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December 14, 2004

In 1991, I bought a gorgeous three-story townhouse in a Baltimore neighborhood called Federal Hill. A few blocks' walking distance to downtown, it was close to the hubbub of commerce, yet had quiet, old-world elegance reminiscent of the brownstones in Manhattan's Greenwich Village.

Federal Hill was a patchy up-and-comer at the time. Some streets were heavily moneyed and manicured, especially those on the neighborhood's north perimeter overlooking the Inner Harbor, the city's bustling waterfront. Others were mean. And between these two ends were streets like mine: safe, well maintained, lovely and affordable, inhabited by regular folk. Some were old-school Baltimore, having weathered the city's economic cycles. Others were newbies like me, watching Charm City's ascendance and riding the front end of what we intuited would be a lucrative curve. I sold the house in 1998. Today, it's worth $60,000 more than my sale price. When I meet people who live anywhere between Delaware and West Virginia and mention that I once
was a Federal Hill homeowner, they say, ``Ooh, nice neighborhood.''

I have a knack for spotting up-and-coming urban real estate. My formula is simple: two parts vigilance and one part residency, available to anyone living anywhere who is paying attention to his or her surroundings,
behavioral trends and casual conversation.

In my native Manhattan, I watched Harlem transform from pariah ('70s) to pearl ('90s) in the island's real estate caste system. The first signs came in the mid-'80s when I noticed greater diversity on Harlem's sidewalks and an increasingly robust tourist trade. Across the Hudson River, I saw New Jersey's commutable Hoboken go from ``heck, no'' to ``hello!'' Columbia University business school graduates began to establish their enclaves across the waterway, college loans and modest-paying entry-level positions having priced them off the island altogether. They also edged out artists
who had pioneered Brooklyn's once dicey, now pricey Park Slope.

My formula applies to Hartford, too. Whatever else this city needs -- better schools and mass transit, neighborhood entrepreneurs, pedestrian-friendly streetscapes and enhanced police presence -- when it comes to real estate, I subscribe to the investment advice of a friend's grandfather: ``Buy dirt. They're not making it anymore.'' Wait long enough and real estate values
swing from hard times to heyday.

So far, I've lived in four of Hartford's 17 neighborhoods -- Sheldon-Charter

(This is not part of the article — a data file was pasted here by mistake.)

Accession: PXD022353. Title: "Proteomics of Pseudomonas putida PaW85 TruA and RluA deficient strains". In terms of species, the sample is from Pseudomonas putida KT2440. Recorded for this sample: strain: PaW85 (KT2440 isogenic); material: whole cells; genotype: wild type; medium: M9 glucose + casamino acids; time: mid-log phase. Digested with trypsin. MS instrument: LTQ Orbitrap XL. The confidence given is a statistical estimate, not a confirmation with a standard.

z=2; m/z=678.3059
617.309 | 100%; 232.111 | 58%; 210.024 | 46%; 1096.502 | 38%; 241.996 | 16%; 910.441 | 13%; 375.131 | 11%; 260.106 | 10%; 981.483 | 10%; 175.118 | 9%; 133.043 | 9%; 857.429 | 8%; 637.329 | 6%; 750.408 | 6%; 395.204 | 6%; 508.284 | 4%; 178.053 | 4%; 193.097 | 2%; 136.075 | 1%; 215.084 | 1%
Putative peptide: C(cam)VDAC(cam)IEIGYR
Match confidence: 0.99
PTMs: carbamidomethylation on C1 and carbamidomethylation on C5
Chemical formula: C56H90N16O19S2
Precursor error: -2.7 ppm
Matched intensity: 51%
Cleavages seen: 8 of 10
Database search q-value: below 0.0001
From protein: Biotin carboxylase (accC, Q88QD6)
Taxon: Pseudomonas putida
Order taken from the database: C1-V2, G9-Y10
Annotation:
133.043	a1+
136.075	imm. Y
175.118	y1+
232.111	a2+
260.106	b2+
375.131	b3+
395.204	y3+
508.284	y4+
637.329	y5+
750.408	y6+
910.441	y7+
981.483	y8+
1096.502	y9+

Oak, Asylum Hill, West End and now Southwest. If I had the money, I'd buy 11
more houses in Southwest (I own one) and 12 in Asylum Hill -- my picks for
the capital city's fast up-and-comers.

Want a pulse on Asylum Hill? Check out Huntington Street. Formerly a dope
dealer's paradise, the strip between Asylum and Collins is a model of
Hartford's revitalization. Public and private money, imagination and good
old-fashioned nerve made it so. How do I know? I lived on that block for two

Before I arrived, the police swooped in and private landlords bought
apartment complexes, in some cases personally fending off the hard elements.
While there, I watched Greater Hartford Habitat for Humanity build homes for
families sponsored by The Hartford and Asylum Hill Congregational Church --
residents committed to the health of the neighborhood.

There, homes sell without listing; eye-catching architecture set on short
blocks creates community without claustrophobia; residents are diverse and
back streets are zippy shortcuts to downtown and Upper Albany.

Southwest is pretty. Houses are unique, with strong curb appeal. And the
``ooh'' factor -- as in ``ooh, nice neighborhood'' -- is high among
Connecticut residents and out-of-towners alike. When I toured the city this
past spring to narrow my home-buying search, I consistently noted in
Southwest neat, walkable streets and a diverse community of residents
tending lovingly to their homes.

Asylum Hill, Southwest and the West End are the preferred neighborhoods I
hear mentioned most often among suburbanites returning to the city to live
or Hartford renters looking to buy. Even with its transitional blocks, the
West End is already on the hip list. It's the No. 2 status of Asylum Hill
and Southwest that makes them up-and-comers, the next neighborhoods of

Reprinted with permission of the Hartford Courant. To view other stories on this topic, search the Hartford Courant Archives at http://www.courant.com/archives.

| Last update: September 25, 2012 |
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